Supervisors: No change in gun policy

PRESCOTT - After several residents spoke about their right to carry firearms under the Second Amendment and the state Constitution, the county supervisors took no action Monday on a proposal for people to check their guns at the door when entering county buildings.

Sheriff Steven Waugh said that a law passed a year ago says that gun lockers and warning signs can be provided at the entrances to government buildings to prevent people from bringing guns inside and asked the supervisors to discuss the issue.

"In some offices employees are intimidated by folks that bring in firearms strapped to their sides," Waugh said, adding that in some situations those gun-toting people can be "hostile" to unarmed county employees.

"I don't see it as a violation of Second Amendment rights," Waugh said. "We have people come into our facilities who are not happy campers."

County Recorder Ana Wayman-Trujillo said her employees have told her they're concerned, especially about a group of people who claim to monitor election integrity and go from county to county carrying guns, knives and making demands of election officials. Wayman-Trujillo said later that the group originated in Pima County.

"I believe my employees should not have to come to work and deal with this," she said. Wayman-Trujillo would like to put gun lockers at the entrance to her office but she learned the lockers would have to be placed at the front door of the building under the new law. Noting that her family has a hunting business, Wayman-Trujillo said that she favors gun rights.

"Would it solve this if our employees carry guns?" Supervisors Chairman Chip Davis joked.

Supervisor Carol Springer said that "the bad guys" would not be deterred by a sign and a lockbox. Also, putting the gun safes in all county buildings would be "terribly expensive."

"It's the bad guys who are going to do it with or without a policy," Springer said.

Metal detectors and guards would be needed to ensure complete safety, Supervisor Tom Thurman added.

"How many shootings have we had in Yavapai County?" he asked. "Zero," he said, answering his own question.

Ken Miller, pastor of Beaver Creek Baptist Church in Rimrock, said he supports the Second Amendment right to bear arms over "an imagined fear."

"A policy is not going to prevent crime," said Ron Younger of Prescott. "A bad guy is going to do what he is going to do."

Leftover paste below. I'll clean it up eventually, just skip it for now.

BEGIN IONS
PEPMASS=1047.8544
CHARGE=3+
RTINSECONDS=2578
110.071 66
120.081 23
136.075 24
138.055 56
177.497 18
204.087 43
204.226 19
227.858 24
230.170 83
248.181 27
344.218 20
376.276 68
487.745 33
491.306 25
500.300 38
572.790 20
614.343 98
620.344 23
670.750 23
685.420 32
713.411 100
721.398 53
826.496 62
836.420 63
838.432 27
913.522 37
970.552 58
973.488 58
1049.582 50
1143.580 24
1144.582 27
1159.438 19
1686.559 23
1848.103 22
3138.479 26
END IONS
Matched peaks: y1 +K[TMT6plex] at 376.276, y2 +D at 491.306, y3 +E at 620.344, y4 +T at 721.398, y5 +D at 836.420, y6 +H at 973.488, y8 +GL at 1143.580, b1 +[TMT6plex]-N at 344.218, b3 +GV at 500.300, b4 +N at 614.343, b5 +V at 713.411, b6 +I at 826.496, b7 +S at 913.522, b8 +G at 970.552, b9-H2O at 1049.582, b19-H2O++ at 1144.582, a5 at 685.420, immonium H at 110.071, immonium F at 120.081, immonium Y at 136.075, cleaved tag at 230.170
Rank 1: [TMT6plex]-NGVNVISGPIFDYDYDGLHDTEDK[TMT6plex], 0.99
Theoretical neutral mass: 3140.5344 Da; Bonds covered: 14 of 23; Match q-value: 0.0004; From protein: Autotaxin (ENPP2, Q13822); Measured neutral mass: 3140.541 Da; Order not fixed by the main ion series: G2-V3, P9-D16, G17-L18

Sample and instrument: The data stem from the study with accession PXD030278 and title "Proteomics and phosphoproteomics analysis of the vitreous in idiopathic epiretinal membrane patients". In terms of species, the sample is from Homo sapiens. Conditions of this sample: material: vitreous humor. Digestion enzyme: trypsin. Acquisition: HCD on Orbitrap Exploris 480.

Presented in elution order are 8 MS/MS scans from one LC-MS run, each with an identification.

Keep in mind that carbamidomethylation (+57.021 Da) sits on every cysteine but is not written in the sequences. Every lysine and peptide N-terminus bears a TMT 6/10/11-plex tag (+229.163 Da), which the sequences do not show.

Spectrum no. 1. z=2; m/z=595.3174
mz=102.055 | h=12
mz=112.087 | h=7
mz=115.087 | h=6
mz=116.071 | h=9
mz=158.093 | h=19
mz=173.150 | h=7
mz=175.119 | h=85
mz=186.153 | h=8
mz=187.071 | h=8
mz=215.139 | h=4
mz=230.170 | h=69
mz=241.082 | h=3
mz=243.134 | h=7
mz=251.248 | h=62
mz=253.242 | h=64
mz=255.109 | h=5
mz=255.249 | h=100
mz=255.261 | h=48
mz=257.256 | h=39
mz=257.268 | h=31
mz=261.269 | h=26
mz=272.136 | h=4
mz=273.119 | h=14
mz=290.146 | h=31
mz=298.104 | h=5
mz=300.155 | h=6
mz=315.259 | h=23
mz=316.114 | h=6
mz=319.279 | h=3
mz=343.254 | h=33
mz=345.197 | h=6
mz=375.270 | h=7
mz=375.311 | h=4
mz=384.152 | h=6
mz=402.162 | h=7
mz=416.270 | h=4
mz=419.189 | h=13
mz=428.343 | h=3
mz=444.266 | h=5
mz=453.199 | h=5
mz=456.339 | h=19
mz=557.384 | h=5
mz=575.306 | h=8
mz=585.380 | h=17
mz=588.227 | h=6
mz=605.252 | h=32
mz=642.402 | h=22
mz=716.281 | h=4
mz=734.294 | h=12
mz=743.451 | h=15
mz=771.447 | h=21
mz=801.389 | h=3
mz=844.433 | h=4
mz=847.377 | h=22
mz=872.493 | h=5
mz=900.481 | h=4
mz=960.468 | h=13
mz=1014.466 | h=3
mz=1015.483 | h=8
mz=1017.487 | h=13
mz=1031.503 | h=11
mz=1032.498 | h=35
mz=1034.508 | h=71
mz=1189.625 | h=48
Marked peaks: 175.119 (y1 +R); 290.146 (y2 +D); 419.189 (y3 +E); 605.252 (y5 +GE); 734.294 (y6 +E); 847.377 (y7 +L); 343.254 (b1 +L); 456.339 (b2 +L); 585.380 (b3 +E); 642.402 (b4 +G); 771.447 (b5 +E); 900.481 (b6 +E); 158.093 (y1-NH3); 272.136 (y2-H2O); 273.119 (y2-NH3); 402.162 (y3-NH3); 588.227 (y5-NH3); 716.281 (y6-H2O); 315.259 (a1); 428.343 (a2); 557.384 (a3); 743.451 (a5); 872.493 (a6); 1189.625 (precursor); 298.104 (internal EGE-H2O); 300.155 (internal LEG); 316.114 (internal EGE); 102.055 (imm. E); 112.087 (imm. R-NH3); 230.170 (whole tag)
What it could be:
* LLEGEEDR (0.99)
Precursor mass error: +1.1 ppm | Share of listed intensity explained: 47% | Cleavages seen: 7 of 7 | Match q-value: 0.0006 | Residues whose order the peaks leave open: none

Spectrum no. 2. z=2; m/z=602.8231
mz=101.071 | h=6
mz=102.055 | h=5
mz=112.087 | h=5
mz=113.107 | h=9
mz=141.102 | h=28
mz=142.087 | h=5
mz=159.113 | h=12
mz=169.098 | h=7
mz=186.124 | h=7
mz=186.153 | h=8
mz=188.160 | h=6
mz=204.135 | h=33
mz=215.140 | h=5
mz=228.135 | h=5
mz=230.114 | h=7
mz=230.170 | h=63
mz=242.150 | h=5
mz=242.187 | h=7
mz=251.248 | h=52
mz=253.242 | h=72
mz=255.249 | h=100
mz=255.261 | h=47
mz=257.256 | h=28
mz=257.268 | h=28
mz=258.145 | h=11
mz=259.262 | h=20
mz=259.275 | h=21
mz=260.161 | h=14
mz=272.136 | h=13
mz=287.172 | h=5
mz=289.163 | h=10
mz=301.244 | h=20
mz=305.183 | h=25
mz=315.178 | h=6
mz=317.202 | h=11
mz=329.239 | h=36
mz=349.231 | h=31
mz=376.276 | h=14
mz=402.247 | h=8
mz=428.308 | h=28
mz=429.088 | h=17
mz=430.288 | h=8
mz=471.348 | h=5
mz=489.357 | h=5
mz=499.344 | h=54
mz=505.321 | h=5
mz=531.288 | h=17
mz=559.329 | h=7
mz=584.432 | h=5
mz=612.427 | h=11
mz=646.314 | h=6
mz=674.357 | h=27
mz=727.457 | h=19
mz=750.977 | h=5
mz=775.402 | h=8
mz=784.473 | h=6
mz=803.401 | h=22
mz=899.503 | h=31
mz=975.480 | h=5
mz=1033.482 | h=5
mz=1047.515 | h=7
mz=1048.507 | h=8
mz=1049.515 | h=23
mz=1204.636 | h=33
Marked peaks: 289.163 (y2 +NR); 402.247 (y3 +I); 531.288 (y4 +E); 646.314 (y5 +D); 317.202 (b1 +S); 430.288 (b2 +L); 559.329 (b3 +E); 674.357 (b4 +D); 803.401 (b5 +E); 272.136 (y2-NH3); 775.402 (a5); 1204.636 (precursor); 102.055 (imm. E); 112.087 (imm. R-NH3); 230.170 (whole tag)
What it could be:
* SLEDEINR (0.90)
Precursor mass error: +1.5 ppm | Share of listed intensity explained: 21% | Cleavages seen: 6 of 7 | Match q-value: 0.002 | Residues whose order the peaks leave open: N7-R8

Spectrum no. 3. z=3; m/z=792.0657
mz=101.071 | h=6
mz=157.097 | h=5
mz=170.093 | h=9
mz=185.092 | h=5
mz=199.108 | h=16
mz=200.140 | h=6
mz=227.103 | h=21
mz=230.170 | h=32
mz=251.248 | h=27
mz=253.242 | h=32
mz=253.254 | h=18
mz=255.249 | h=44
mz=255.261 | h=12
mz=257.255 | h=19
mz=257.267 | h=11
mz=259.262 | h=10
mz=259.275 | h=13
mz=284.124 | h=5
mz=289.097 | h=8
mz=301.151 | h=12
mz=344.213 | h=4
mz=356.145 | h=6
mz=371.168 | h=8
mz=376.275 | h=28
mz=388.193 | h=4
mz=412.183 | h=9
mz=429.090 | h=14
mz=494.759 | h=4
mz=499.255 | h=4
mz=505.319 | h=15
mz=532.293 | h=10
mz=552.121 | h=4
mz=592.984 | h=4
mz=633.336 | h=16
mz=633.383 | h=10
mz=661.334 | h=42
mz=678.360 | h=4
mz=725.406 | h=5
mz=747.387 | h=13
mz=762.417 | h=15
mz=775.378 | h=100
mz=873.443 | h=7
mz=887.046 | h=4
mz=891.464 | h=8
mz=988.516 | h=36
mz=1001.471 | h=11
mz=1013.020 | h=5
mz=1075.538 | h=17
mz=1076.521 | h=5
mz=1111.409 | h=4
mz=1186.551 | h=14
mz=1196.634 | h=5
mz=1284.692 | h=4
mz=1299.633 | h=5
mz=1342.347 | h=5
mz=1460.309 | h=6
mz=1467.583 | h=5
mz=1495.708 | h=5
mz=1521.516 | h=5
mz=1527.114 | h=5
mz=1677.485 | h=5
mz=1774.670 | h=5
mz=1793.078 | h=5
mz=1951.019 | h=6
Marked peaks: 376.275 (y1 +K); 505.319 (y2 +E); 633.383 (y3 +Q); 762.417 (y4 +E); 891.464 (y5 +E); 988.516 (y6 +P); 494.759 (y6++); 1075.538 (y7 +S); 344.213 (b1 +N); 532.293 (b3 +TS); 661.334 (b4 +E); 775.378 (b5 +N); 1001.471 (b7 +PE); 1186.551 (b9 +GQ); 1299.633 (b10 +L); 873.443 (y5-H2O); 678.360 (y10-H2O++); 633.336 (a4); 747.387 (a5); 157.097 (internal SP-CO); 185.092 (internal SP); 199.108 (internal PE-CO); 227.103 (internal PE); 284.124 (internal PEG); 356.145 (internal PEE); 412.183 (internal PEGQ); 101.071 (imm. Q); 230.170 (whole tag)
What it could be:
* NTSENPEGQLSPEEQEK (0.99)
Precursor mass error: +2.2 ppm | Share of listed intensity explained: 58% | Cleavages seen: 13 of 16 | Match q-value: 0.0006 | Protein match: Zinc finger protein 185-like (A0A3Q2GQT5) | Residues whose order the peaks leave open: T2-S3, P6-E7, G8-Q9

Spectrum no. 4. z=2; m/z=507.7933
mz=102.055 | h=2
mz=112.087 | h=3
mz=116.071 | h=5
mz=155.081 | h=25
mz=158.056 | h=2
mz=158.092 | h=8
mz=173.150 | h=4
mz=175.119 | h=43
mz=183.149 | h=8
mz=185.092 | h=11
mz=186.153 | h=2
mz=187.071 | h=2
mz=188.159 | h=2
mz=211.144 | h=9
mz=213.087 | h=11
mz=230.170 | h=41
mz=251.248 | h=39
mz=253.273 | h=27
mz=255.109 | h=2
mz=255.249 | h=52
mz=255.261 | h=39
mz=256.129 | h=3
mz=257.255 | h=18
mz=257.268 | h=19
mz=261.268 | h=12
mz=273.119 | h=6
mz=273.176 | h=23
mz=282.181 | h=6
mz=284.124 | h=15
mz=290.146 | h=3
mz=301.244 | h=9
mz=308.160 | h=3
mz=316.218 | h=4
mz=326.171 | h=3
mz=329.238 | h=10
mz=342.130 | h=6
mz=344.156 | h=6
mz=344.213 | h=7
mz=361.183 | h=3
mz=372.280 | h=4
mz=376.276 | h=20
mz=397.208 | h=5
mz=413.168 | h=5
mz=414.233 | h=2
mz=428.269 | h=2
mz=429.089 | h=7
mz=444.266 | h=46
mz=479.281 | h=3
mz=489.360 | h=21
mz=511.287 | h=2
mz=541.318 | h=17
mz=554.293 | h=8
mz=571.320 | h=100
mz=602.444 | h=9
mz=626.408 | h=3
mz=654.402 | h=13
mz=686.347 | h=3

Paul Dunn, a Prescott lawyer, objected to having to fill out a form when checking his gun to enter the courthouse that asks for the serial number of the gun and "all kinds of personal information."

However, Court Administrator Debi Schaefer said that policy is no longer in effect. The county courthouses, manned by security guards, also have metal detectors.

Davis, who has a gun locker at his office, said to be in conformity with the new law he will move it to the Justice of the Peace's office.

In other business:

• Michael Holmes, director of Management Information Services, told the supervisors about a project from the State of Arizona Counties Communication network (SACCnet) to provide broadband Internet services to rural schools and libraries. Yavapai County will receive $3.8 million of a $52 million grant for the entire state. Residents of those areas also will benefit as private companies then link into the system from the hubs at the schools and libraries, he said.

Tim Carter, county school superintendent, told the board the improvements will help school districts provide subjects via the Internet that they could not otherwise afford to teach. The supervisors then adopted a resolution in favor of the SACCnet plan.

• The supervisors also passed a resolution acknowledging the delay in spending a $50 million loan earmarked for building projects. Internal Revenue rules required that they spend $42.5 million within three years but because of delays with the new juvenile justice center, that amount has not been expended. Previously, the board repaid $25 million of the loan.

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